Suffering in the world – is religion to blame?


The bulk of the following text is from a talk I presented at the University of Saskatchewan at an interfaith panel. (Jewish, Christian, Muslim). The question that the panel was instructed to elaborate on was “Suffering in the world, is religion to blame?” It is written for that format. Thank you Gil Klassen and Tyrone MacKenzie for your input, prayer and support.

“To blame religion for the suffering in the world is a little bit like blaming the ink in a bad book or the body for being sick. “

First of all I’d like to say thank you for arranging a safe place for this kind of discourse to take place. It is so important in days like these.

Religion as well as suffering are complex in nature and therefor an answer of a more elaborative nature is required.

In trying to answer a somewhat leading question like this I believe we must begin with getting our bearings in regards to what we actually mean with “religion”. Many religious scholars today agree that it is almost impossible to define religion in any way that makes defining it worthwhile ( The definition is either to broad or to narrow. The spectrum of definition ranges from a broad, often etymology based definition along the lines of Cicero, saying that it basically means to “thoroughly go over again”, to a very narrow definition of someone saying that religion is and can only be what I myself define it to be. Why is religion so hard to define? I believe it’s because it is connected to all other branches of the human enterprise, from psychology to physics. I believe that religion is intrinsically bound to who we understand ourselves to be. I would claim that we all have a “religious” side to our person, that we are all spiritual beings. This is why we often get emotionally engaged when talking about “religion”, “belief” and “truth”.

Hear me out. For pragmatic reasons I am presenting a definition that finds itself somewhere in between the broadest and the most narrow definitions, namely that religion has to do with a number of agreed upon beliefs or rules in action that makes us attentive to connecting our subjective interpretation of the universe to a more objective reality.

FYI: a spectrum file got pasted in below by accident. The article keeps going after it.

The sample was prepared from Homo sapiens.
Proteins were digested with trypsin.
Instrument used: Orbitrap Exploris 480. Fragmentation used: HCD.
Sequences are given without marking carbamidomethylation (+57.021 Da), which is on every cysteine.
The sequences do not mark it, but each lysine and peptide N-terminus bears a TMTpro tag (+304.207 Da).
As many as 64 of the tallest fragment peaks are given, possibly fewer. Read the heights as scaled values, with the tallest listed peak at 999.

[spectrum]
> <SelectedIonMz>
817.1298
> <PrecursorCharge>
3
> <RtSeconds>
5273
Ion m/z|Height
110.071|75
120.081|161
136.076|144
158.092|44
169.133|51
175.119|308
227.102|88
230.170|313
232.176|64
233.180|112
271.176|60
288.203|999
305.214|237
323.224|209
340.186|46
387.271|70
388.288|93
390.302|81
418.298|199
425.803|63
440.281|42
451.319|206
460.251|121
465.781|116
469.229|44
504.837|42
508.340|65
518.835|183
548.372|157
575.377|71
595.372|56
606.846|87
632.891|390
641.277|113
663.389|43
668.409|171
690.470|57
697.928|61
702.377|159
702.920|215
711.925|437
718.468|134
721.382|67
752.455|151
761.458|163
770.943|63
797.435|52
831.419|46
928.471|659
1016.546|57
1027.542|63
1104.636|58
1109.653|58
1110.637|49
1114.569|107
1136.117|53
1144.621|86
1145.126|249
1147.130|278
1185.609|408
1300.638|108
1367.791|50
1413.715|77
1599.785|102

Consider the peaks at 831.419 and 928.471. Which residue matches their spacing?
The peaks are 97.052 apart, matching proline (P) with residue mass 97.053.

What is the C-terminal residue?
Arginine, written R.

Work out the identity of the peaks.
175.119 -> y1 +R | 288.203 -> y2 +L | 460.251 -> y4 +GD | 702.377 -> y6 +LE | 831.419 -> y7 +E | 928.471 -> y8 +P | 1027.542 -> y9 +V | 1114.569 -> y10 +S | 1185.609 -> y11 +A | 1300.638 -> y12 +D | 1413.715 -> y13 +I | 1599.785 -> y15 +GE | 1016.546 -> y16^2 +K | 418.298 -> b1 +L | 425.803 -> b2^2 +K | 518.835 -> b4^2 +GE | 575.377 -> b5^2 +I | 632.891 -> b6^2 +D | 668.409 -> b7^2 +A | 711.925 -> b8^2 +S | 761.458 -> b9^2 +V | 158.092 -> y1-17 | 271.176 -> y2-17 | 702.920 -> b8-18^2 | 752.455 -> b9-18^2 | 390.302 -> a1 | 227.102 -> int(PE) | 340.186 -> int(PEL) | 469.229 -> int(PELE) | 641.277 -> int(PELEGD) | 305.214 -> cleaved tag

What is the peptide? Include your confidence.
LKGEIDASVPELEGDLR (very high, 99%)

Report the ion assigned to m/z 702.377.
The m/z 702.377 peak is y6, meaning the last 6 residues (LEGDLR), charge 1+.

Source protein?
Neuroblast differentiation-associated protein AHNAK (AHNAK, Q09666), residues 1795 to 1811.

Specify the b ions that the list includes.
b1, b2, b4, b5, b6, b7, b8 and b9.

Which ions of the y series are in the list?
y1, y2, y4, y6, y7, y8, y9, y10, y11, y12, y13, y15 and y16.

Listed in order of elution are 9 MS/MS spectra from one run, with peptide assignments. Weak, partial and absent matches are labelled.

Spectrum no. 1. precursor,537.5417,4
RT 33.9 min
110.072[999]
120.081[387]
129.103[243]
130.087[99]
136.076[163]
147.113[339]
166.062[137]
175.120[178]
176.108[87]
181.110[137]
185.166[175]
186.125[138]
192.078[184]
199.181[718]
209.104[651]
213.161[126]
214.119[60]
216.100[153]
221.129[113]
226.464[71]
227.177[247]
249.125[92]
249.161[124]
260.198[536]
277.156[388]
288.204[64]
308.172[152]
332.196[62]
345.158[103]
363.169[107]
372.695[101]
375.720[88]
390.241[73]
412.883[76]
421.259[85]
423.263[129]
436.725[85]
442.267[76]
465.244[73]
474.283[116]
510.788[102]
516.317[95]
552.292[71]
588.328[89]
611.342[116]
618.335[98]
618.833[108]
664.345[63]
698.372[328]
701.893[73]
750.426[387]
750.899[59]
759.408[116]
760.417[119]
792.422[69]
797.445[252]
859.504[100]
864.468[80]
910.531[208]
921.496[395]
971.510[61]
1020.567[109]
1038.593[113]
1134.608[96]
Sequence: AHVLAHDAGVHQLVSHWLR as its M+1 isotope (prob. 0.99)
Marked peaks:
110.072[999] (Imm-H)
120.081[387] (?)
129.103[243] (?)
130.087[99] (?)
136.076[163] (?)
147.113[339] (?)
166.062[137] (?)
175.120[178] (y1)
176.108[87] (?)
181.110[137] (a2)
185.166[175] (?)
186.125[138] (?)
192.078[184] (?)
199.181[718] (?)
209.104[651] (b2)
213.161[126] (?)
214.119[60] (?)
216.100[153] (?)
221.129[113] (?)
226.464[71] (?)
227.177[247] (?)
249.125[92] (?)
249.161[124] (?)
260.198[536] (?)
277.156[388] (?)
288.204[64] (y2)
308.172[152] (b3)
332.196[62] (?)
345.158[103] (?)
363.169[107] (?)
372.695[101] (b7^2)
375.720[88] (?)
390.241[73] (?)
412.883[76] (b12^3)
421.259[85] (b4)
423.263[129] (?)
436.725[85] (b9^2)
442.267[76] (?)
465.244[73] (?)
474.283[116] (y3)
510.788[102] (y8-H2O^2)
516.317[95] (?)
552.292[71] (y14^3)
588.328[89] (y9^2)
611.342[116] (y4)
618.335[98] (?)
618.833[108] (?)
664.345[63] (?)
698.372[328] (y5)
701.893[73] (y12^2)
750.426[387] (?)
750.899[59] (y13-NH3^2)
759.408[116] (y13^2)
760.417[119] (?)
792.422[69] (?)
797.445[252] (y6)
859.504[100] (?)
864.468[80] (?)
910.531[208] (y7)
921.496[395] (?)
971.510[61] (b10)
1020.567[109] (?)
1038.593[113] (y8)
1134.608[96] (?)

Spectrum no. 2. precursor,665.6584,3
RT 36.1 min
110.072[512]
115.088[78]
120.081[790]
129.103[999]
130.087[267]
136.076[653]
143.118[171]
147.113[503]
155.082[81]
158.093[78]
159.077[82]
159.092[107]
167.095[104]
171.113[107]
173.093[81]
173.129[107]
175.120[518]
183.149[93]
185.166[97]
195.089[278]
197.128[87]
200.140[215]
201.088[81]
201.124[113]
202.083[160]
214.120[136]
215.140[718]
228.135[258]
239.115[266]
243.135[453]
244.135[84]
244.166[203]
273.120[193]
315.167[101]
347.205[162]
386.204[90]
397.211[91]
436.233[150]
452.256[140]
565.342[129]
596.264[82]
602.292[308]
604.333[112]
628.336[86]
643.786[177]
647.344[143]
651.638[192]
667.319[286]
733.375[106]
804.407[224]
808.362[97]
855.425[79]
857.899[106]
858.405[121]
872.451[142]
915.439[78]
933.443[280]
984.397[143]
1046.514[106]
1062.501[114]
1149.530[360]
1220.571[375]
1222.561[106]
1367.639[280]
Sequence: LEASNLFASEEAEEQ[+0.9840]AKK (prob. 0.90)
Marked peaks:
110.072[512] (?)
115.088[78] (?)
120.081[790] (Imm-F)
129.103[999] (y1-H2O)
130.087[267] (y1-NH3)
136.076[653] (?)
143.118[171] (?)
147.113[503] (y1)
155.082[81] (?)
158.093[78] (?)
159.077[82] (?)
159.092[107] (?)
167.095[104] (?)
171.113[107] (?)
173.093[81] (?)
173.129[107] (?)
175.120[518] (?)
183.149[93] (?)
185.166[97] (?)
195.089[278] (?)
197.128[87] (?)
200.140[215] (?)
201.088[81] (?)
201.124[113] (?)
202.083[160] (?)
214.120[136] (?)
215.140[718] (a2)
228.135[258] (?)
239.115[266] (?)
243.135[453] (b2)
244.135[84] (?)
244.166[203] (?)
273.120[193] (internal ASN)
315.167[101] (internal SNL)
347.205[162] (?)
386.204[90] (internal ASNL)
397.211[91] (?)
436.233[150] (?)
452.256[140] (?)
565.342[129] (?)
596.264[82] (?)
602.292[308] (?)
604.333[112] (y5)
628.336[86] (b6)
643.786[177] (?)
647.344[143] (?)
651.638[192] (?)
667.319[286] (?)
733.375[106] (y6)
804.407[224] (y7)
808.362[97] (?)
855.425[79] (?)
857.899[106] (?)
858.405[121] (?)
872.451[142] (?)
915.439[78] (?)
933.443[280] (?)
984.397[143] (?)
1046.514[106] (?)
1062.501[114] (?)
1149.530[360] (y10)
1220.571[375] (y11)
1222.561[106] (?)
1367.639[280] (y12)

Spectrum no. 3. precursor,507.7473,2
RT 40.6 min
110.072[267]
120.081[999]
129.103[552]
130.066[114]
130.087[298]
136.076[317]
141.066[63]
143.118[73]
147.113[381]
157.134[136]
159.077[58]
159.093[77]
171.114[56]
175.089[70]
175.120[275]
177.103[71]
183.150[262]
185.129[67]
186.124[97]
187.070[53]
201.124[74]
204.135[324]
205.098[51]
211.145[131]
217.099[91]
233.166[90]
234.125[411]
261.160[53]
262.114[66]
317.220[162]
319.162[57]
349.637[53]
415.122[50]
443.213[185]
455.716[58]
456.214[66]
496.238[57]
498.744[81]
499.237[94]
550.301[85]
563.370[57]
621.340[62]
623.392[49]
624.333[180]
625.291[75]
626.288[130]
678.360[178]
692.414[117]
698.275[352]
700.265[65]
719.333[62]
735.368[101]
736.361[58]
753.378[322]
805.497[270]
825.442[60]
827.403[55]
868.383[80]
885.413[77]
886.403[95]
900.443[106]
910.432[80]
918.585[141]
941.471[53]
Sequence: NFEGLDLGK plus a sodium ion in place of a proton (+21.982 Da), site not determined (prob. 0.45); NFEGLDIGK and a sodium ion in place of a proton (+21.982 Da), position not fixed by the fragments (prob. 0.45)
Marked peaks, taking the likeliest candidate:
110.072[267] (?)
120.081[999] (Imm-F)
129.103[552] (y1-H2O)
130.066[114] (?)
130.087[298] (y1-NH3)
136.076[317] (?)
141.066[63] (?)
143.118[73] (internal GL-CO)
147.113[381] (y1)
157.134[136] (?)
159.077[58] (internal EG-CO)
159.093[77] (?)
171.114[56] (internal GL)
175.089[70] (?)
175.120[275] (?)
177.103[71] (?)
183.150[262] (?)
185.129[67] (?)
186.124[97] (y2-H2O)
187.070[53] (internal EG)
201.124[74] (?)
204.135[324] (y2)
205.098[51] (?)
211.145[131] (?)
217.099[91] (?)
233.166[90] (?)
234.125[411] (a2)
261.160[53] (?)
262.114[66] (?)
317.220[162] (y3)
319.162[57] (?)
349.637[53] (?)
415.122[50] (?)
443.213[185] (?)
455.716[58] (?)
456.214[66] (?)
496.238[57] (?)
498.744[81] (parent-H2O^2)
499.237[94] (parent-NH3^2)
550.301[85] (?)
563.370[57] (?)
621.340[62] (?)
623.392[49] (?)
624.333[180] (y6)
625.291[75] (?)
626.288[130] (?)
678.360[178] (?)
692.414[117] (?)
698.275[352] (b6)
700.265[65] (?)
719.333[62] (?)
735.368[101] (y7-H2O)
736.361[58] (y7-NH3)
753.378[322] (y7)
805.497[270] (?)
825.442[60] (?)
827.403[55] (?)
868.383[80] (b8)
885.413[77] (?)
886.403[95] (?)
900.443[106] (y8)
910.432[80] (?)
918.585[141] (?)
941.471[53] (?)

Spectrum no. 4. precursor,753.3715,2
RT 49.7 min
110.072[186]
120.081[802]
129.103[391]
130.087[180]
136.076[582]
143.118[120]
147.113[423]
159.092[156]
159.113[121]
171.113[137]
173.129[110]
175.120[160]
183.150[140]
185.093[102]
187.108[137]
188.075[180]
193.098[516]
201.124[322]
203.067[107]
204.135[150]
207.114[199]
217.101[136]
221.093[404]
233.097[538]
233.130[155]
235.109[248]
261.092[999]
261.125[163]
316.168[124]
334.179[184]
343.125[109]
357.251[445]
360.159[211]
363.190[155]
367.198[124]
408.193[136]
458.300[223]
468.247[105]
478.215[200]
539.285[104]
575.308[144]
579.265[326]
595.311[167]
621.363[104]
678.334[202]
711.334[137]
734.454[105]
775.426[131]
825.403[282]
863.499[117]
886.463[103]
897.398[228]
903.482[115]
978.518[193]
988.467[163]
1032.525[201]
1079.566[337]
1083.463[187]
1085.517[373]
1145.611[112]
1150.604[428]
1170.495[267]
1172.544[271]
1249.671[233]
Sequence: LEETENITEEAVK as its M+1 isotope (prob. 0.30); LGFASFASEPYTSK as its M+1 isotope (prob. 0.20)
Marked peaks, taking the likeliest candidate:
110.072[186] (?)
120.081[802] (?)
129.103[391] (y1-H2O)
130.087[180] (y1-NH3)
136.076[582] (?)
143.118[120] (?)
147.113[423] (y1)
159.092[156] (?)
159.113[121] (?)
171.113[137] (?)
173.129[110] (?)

As you quickly realize this definition is applicable from everything from Eastern Orthodoxy and Indigenous Spirituality to watching professional sports and Facebookism. It depends on the parameters you set up around this definition. Different religions sets different parameters. (Maybe in a near future, if it has not already been done, someone here at the U of S will work on answering the question: “Is the Roughriders the biggest religious expression in Saskatchewan?) I believe that we are all religious to some degree in that we form beliefs about the universe that we act (with others) upon. We believe in the value of entertainment so we watch TV.  We believe in the benefit of knowledge and a salary so we study and work. We get with the hipster program. We try to loose weight. We go to prayer. We repeat scientific experiments and trial until we can substantiate and motivate a belief beyond a reasonable doubt in what’s occurring. (I mean, some of us follow Instagram and “House of cards” religiously.)

So are these the subjects, the individual’s, our,  process of trying to connect ourselves to a bigger reality and other people through belief and ritual to blame for the suffering in the world? I would say “No”. It is not our desire to know a greater reality, be it God, the Higgs particle, Nirvana, or Rider Nation that is dangerous in itself. It is when I try to direct this desire towards something that has already been decided by my own parameters to be the “whole truth”, when I claim that I know the full truth, I am irrecvocably and logically pushed towards forcing that truth on others becuase truth proper is all encompassing and when I do, religion becomes dangerous.  We make ourselves “god”.

Classic Christian thought teaches that we can not know the depths of God, He is shrouded in mystery but His Son has reveled Him. I can not know God as in comprehending Him. I can only know Him as in having a relationship with Him. In the very moment I do try to coerce my belief on another person (either by direct force or manipulation) I, in essence, if I employ this current definition of religion, leave the area of religion and enter the area of ruling because now I am not trying to connect my subjective belief to a greater reality. Now I am trying to enforce my reality, my law, my truth upon another persons reality. I no longer come in humility, I come with pride. And pride turns all neutral things (like religion, or a fruit, or a knife) into a tool of oppression.

This does not mean that religious expression should not be allowed in public forums because it is in the public forum, in the open, that we have a chance to get connected to the very reality we are looking for. Now more than ever do we need to peacefully safeguard the structures of human discourse so that differentiating beliefs can interact in mutually beneficial ways. We must be allowed to be presented with the alternatives so that our choice can be real. What if our scientists wouldn’t have the opportunity to corraborate their findings? What if we only could “vote” for one party? We need cultures, religions and political parties mature and secure enough to present themselves with conviction but without condemnation and violence towards the “other”.